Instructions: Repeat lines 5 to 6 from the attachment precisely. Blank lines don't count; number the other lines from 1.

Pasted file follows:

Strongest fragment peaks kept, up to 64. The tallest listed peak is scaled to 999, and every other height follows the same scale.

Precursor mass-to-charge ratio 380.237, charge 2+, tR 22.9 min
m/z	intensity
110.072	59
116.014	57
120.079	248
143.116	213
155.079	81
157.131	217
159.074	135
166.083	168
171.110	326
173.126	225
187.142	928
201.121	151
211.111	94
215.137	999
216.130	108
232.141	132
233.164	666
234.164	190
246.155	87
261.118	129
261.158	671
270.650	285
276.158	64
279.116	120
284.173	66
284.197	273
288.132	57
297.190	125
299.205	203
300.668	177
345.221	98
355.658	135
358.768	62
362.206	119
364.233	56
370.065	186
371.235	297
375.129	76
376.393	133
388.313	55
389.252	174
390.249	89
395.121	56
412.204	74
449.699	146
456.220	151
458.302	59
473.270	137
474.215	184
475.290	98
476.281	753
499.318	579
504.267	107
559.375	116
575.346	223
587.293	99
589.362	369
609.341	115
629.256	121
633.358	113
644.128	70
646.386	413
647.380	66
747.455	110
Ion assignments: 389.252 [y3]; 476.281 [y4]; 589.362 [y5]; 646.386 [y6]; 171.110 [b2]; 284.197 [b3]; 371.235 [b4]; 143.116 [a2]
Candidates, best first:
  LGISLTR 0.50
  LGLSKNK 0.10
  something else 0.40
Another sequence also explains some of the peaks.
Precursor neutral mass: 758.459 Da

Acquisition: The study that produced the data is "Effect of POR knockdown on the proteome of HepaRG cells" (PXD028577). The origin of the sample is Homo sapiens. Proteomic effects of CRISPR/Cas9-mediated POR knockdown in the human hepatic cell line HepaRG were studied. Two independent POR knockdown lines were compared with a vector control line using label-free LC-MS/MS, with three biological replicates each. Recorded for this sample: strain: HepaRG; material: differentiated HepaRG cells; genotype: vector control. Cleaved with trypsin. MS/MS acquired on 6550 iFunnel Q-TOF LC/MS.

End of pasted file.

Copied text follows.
116.014	57
120.079	248